She added, though, that more consumers are likely to tap into that money as “more vaccinations ramp up and warmer temperatures reopen outdoor venues.”
She wrote: “The key to getting the bang for the buck on stimulus checks is herd immunity, which would allow a fuller reopening of the economy.”
Here’s what to consider if you want to save some money, instead of spending it all:
What to do in your 20s or 30s?
While it might be tempting to put some extra stimmy cash on a hot stock, many financial planners warn this isn’t a sure bet.
“I would definitely not advise trading individual stocks using apps like Robinhood,” Papadopoulos said.
“If they decide to go for it, they must go in with the mindset that it is all gambling (which it definitely is) and they must be OK to lose it all. If they are indeed OK with that, go ahead and good luck, they will need it.”
Instead, experts say, that younger consumers tackle their rainy day fund — and pay down some debt.
Savers, Papadopoulos said, should consider looking for higher rates offered by online savings banks, which are “many times over what the regular banks will pay.” Ally Bank, for example, has no monthly maintenance fees and no minimum deposit requirement. The annual percentage yield on savings is 0.5% for the digital account.
Rates for regular savings accounts at some major banks are just 0.01% in this low-rate environment.
Some credit unions pay 0.1% on regular savings. Some banks pay higher rates, such as 0.15%, if you have more than $10,000 in savings.
Many millennials might consider setting aside extra cash toward a specific goal, such as a down payment on a home.
Talwar said some people stay better focused on their savings goals if they visualize why they’re saving that money, such as a honeymoon or a kitchen renovation. You also want to look at what big bills you have hanging over your head already — and see how some extra cash can give you some breathing room.
“If you’re mired in debt, stimulus money can really feel like a lifeline,” said Melissa Joy, president of Pearl Planning, a wealth adviser in Dexter.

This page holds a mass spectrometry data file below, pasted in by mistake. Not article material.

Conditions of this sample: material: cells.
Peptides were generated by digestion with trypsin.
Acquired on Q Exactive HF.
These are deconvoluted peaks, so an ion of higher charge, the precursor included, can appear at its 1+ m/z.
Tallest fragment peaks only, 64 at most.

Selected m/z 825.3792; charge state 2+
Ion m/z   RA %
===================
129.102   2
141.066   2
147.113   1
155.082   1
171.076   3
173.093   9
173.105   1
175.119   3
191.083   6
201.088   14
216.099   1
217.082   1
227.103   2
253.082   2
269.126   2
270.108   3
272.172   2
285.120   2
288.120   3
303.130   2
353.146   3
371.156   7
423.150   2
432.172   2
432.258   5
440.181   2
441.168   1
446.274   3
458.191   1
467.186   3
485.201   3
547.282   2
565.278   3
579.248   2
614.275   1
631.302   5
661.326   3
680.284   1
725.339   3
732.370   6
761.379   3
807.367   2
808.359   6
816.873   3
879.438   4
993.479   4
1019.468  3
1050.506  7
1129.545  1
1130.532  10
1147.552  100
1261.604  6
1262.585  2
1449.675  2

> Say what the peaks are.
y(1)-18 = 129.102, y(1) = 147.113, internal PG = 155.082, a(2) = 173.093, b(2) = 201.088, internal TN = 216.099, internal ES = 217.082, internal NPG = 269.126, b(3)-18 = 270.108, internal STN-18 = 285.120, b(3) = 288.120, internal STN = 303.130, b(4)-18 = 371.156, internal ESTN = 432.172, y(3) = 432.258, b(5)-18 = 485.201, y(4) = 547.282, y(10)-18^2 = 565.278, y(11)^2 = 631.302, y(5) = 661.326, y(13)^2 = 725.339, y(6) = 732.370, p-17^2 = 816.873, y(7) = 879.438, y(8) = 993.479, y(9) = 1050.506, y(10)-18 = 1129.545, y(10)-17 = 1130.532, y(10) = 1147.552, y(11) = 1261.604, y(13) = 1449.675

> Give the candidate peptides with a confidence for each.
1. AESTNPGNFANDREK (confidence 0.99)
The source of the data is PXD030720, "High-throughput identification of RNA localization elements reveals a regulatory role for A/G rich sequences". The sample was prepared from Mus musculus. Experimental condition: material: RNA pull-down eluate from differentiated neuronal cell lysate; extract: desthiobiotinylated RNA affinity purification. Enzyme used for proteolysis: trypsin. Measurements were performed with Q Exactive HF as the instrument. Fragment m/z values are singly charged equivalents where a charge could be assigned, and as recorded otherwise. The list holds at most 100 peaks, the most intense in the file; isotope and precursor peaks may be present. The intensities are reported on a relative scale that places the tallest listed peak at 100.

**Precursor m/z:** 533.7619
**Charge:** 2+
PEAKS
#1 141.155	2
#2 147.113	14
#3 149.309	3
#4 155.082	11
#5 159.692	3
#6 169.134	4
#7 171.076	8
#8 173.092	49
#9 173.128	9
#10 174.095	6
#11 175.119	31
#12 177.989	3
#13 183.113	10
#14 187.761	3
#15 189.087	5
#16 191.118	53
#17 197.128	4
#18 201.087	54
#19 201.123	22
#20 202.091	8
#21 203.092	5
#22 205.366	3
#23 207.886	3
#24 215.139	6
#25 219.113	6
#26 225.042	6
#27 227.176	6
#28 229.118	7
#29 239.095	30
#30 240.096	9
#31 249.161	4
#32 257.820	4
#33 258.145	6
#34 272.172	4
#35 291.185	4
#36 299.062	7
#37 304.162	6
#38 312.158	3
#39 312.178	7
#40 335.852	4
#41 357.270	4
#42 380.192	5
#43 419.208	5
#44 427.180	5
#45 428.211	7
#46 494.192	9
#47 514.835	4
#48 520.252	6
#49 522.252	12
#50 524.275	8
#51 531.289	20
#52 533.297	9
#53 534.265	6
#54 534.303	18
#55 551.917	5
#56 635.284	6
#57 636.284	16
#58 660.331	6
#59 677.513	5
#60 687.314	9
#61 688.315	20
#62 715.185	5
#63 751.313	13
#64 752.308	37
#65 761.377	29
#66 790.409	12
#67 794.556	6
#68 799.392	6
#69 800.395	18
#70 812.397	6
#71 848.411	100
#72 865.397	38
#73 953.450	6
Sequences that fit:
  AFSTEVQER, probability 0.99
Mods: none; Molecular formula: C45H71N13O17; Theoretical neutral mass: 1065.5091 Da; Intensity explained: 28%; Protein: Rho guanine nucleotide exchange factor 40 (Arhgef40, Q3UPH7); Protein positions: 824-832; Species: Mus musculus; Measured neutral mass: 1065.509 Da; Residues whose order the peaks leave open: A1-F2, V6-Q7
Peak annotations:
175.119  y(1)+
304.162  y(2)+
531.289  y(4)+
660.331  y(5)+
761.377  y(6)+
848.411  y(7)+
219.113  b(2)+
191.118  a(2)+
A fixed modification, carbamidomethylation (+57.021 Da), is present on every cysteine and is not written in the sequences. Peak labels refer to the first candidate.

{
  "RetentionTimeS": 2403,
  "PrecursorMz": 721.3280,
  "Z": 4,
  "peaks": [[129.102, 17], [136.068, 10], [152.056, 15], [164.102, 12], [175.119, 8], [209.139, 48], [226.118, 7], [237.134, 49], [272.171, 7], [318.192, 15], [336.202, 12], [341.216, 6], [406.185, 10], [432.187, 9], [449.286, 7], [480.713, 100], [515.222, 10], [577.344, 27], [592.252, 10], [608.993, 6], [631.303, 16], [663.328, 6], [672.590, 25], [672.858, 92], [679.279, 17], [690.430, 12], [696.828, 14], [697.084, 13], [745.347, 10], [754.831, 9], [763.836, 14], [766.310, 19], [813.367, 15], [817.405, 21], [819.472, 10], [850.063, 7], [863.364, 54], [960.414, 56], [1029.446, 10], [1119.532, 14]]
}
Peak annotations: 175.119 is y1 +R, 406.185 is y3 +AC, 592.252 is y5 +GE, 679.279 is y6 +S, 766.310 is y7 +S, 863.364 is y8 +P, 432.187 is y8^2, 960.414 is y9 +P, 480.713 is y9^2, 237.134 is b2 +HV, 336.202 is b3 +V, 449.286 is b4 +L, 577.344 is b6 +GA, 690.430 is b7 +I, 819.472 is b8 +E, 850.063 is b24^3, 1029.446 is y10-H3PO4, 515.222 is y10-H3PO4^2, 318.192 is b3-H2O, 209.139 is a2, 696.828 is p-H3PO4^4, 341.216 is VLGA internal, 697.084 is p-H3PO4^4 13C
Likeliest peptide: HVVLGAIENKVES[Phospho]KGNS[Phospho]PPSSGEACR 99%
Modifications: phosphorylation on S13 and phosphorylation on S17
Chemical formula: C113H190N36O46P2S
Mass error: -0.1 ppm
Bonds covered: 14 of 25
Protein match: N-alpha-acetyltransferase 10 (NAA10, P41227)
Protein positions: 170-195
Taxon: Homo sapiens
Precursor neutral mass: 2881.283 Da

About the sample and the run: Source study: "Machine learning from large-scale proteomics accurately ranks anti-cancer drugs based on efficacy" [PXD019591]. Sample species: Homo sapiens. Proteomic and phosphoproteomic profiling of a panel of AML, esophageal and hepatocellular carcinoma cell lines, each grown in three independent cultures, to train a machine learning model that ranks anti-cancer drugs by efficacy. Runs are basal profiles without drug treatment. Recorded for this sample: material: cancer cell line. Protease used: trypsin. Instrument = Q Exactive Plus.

“First, make sure that you have some cash on hand for when things go wrong,” she said.
But take time to understand what debt makes sense to pay down now — and what doesn’t. Do you have some credit card rates that are relatively low? Pay off the debt that carries the highest interest rate first.
Should you try to pay down student loans with stimulus cash?
Joy said you also want to evaluate whether any of your student loan debt can be forgiven — think public service loan forgiveness — and consider what loans might never be forgiven, including private student loans.
Unlike federal student loans, private student loans don’t qualify for federal student loan forgiveness programs.
It might not be the best idea right now for many student loan borrowers.
It’s important to remember that we could see some broad student loan forgiveness later this year, said Mark Kantrowitz, author of “How to Appeal for More College Financial Aid.”
President Joe Biden has said that he supports $10,000 in student loan forgiveness.
But others — including U.S. Sen. Elizabeth Warren, D-Massachusetts — are calling for $50,000 in student loan forgiveness.
“Given that the amount of forgiveness and eligibility criteria are unknown at this point in time, borrowers should not take any actions that might make them ineligible for loan forgiveness, such as paying off their debt or refinancing federal loans into private student loans,” Kantrowitz said.
In general, if someone already is looking at more than $50,000 in student loan debt, he said, there’s unlikely to be any harm in making extra payments on their loans, even when it’s not required.
As part of financial relief offered during the COVID-19 emergency, there is a pause on repayment, a temporary 0% student loan interest rate, and a pause on collections for borrowers with federal student loans held by the Department of Education through Sept. 30.
Any borrower who expects to receive loan forgiveness in the future should not make extra payments when they are not required to do so, Kantrowitz warned, as that just reduces the amount of forgiveness they will eventually receive.